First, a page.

Maruti Suzuki on Tuesday said despite the lockdown and coronavirus restrictions it was able to sell all that it produces.
Addressing a virtual press conference, Chairman R C Bhargava said: "We are producing at full capacity. There is no shortage, and labour is also available. The demand for personal mobility will strengthen further due to the second COVID wave in the country; it is not going to weaken. More and more people would now like to have personal transport."
The company is keeping a close watch on the COVID-19 situation in the country and impact of oxygen availability to its parts suppliers although it is continuing with full production to meet the robust demand.
The company also said the semiconductor shortage continues to be an issue and will be there for sometime but it has not cut down on its capex for the ongoing fiscal despite the challenges of the pandemic.
Bhargava said despite the surge in COVID-19 cases in the second wave of the pandemic, the company has been able to continue with full production.
He said the company has 1,280 active cases of the virus among its workers out of total of around 30,000 and therefore it hasn't faced much of a manpower shortage.
On the demand side, he said it continues to be steady at the moment although it is difficult to forecast for a longer period considering the current circumstances.
"So far sales have not been impacted, we are able to sell everything which we can produce and send out to the market. The progress of the covid during the remaining part of this quarter is uncertain and nobody knows what will happen. So, we would not like to make a long term forecast," Bhargava said.
When asked about impact on sales due to curfew imposed in some states, he said, "So far the conditions are fine and enough markets are open for us to sell what we are producing as there has been continuous shortage of supplies in relation to demand...Our situation has been consistently steady so far and if it continues like this, this quarter should be a decent quarter for us."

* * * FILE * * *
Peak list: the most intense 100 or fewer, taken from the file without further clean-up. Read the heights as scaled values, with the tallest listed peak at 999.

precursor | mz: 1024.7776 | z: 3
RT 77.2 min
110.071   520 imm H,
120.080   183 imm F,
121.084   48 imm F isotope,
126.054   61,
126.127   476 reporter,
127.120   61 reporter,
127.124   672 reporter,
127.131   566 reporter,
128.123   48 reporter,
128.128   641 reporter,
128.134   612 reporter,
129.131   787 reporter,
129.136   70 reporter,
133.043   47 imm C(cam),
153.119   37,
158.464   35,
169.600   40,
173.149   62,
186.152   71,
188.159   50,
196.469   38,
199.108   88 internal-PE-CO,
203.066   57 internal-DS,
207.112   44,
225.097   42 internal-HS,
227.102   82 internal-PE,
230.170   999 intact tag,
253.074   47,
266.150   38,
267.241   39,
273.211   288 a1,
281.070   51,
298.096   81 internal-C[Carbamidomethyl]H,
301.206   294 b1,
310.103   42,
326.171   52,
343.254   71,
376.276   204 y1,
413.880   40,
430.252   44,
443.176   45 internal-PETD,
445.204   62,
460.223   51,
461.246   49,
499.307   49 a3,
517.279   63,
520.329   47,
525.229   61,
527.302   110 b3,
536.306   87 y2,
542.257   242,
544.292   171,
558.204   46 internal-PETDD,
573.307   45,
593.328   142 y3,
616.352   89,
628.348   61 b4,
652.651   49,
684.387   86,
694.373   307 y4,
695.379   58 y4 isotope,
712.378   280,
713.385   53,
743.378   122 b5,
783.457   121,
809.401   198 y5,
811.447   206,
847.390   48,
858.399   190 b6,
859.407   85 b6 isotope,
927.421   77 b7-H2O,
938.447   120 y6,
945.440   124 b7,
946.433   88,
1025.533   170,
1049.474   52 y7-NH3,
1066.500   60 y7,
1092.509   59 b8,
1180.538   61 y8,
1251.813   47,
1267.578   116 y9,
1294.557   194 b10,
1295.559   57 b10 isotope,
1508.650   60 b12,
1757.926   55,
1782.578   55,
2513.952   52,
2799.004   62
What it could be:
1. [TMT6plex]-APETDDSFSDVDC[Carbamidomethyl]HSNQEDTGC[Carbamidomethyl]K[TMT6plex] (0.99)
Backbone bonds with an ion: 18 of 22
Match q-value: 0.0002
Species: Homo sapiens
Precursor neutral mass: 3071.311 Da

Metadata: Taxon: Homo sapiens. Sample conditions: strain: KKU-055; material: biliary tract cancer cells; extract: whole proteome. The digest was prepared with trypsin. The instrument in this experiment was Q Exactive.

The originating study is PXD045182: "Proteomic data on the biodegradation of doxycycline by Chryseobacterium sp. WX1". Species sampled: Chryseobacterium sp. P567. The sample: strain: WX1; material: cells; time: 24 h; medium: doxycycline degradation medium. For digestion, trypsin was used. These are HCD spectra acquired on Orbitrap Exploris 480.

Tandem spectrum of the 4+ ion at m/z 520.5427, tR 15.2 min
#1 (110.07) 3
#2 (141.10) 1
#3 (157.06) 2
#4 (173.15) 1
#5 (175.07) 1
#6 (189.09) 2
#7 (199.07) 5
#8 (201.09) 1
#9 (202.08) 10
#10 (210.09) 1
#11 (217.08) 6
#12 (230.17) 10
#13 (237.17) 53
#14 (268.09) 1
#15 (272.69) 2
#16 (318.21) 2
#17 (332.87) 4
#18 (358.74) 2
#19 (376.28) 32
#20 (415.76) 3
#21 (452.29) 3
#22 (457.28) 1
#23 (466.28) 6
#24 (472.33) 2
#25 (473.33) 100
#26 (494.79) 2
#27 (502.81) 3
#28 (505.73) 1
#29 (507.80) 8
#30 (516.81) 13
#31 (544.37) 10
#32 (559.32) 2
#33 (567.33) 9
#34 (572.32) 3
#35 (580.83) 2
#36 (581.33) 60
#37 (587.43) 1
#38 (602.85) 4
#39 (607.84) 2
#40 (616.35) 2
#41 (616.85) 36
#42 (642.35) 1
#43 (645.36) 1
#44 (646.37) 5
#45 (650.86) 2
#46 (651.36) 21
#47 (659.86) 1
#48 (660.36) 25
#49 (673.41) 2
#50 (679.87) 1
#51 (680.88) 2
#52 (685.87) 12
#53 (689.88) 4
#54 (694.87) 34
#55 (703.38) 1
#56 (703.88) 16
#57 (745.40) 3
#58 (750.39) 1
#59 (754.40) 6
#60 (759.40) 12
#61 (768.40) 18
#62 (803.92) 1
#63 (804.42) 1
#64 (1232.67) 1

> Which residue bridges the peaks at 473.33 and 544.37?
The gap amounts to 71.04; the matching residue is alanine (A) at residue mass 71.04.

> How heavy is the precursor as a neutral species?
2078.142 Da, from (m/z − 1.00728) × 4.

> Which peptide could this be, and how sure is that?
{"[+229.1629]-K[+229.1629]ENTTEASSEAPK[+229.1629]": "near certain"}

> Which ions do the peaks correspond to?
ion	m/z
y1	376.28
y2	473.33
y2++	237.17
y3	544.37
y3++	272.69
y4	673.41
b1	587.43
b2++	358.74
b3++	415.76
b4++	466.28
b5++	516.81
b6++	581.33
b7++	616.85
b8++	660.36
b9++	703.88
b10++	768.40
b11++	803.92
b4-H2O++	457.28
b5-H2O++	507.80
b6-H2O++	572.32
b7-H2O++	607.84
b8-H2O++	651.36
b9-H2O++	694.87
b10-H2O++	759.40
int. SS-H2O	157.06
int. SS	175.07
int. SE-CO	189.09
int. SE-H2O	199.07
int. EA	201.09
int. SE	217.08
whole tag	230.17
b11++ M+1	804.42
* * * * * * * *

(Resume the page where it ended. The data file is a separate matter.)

The issue currently is the company's inability to meet demand with a backlog of orders of around 90,000 units, he said.
Even last fiscal, he said Maruti could have sold another 1.2 lakh units more had it not been for production constraints.
Asked if the company will also go in for shutdown of its factories like some other companies had done, he replied in the negative but added "there are factors which we are watching as to how covid progresses, new restrictions come, what impact, all these things are issues which I think cannot be predicted."
On the impact of the health crisis on rural demand, he said, "There is no evidence of that at all and the COVID is very much an urban disease, not rural disease at all, so I don't see rural demand getting affected due to this pandemic."
Bhargava, however, said the oxygen availability will be something that Maruti Suzuki India will have to keep a close watch, despite the company not being a major user of the gas, as many of its part suppliers and steel makers are heavy users. On the semiconductor shortage, he said the issue is not going away anytime soon and is "going to be with us for sometime".
Stating that the company is managing it on a short term basis, Bhargava said Maruti has adjusted production of certain models in order to meet demand.
"It is hazardous to guess how it will be over a long period of time," he said. On exports, Bhargava noted the company has set a target of 1.3 lakh units for the current fiscal.
The company share price was trading at 6,586.50 a piece, up Rs 17.75 on the stock market at 9.52 AM on Wednesday.